Darren Clarke on inflammatory P.J. Willett article: "It's not what Team Europe is about"
The first Ryder Cup firestorm was set aflame on Wednesday morning. And it didn't emit from a member of either team.
P.J. Willett, brother of Masters champion Danny Willett, wrote a funny -- albeit inflammatory -- story on the European Ryder Cup efforts. For those that don't follow P.J. on Twitter, he's an irreverent soul and not for the faint of heart. Even in that regard, some of his article's comments towards American crowds were particularly harsh:
They need to silence the pudgy, basement-dwelling, irritants, stuffed on cookie dough and pissy beer, pausing between mouthfuls of hotdog so they can scream ‘Baba booey’ until their jelly faces turn red.
They need to stun the angry, unwashed, Make America Great Again swarm, desperately gripping their concealed-carry compensators and belting out a mini-erection inducing ‘mashed potato,’ hoping to impress their cousin.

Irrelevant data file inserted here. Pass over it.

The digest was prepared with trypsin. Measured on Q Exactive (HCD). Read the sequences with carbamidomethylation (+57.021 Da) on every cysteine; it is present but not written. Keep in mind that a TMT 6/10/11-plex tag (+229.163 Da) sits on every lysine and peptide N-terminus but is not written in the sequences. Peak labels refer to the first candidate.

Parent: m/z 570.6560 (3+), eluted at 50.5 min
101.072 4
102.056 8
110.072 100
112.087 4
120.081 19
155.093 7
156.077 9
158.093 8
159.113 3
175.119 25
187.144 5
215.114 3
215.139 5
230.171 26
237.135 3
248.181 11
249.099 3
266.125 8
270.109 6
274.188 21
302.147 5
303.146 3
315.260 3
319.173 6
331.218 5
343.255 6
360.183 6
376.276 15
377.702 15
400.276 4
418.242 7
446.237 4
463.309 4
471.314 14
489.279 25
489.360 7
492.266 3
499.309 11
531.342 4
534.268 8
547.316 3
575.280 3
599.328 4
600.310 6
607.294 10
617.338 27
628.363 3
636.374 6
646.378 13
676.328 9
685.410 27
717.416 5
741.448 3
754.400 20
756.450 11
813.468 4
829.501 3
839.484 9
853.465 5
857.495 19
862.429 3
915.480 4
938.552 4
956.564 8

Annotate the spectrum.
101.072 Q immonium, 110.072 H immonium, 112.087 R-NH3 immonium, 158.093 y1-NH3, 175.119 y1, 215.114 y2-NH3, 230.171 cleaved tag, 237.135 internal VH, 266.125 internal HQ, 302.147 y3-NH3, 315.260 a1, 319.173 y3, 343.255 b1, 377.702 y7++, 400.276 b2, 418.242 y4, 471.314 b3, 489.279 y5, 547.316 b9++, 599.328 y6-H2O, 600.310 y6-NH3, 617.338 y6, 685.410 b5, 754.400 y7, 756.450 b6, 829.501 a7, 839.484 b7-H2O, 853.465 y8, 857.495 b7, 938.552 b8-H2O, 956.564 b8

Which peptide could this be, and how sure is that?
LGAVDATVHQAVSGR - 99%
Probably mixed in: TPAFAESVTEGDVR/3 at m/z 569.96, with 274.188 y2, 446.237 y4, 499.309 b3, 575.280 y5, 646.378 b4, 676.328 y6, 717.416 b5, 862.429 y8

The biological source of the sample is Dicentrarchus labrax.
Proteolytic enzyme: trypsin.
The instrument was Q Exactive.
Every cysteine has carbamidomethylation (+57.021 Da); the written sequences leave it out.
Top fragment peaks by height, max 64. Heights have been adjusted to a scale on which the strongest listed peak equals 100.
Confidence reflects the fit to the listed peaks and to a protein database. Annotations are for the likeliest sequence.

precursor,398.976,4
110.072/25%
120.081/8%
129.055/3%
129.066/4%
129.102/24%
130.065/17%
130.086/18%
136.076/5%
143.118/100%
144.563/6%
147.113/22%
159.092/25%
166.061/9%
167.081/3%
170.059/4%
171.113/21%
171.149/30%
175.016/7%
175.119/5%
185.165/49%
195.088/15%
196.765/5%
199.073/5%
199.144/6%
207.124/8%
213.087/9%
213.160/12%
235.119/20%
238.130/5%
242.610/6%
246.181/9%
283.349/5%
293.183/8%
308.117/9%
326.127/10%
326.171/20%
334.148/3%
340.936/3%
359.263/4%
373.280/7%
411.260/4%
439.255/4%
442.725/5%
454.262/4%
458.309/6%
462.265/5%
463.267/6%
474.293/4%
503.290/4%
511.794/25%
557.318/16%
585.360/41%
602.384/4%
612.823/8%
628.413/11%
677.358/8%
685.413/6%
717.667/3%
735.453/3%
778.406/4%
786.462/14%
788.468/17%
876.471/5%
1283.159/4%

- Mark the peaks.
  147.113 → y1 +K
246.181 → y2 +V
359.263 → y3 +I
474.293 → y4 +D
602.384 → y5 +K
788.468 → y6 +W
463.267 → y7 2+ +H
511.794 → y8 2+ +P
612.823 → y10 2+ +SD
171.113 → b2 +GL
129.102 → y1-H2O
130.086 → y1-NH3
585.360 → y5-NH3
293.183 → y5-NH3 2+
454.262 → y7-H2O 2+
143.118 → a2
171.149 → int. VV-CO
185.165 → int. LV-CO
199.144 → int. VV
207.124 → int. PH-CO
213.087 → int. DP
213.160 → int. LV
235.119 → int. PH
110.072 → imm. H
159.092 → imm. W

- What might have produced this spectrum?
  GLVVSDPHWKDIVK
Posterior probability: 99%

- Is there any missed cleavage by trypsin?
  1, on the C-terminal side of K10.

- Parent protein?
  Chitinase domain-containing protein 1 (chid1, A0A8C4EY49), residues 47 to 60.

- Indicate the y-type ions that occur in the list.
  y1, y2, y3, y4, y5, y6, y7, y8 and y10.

They need to smash the obnoxious dads, with their shiny teeth, Lego man hair, medicated ex-wives, and resentful children. Squeezed into their cargo shorts and boating shoes, they’ll bellow ‘get in the hole’ whilst high-fiving all the other members of the Dentists’ Big Game Hunt Society.
Makes Davis Love III's "best team ever" proclamation seem tame, doesn't it?
R&A via Getty Images
At his press conference Wednesday afternoon, Darren Clarke spoke on the matter. As one can imagine, the European captain was not a fan of the piece.
"I just was made aware of the article about an hour ago," Clarke told the media at Hazeltine. "As soon as I did, I went out to find Danny, who was playing in the last group out there this morning. I spoke to Danny about it. I showed it to Danny. And he's bitterly disappointed in his brother's article. It is not what Danny thinks. It is not what I think. It is not what Team Europe stands for."
According to Clarke, Danny was also unaware of the article, and plans to speak to his brother about the remarks.
"I was obviously very disappointed in it, as well," Clarke continued, "because that's an outside person expressing their opinion which is not representative of what our thoughts are."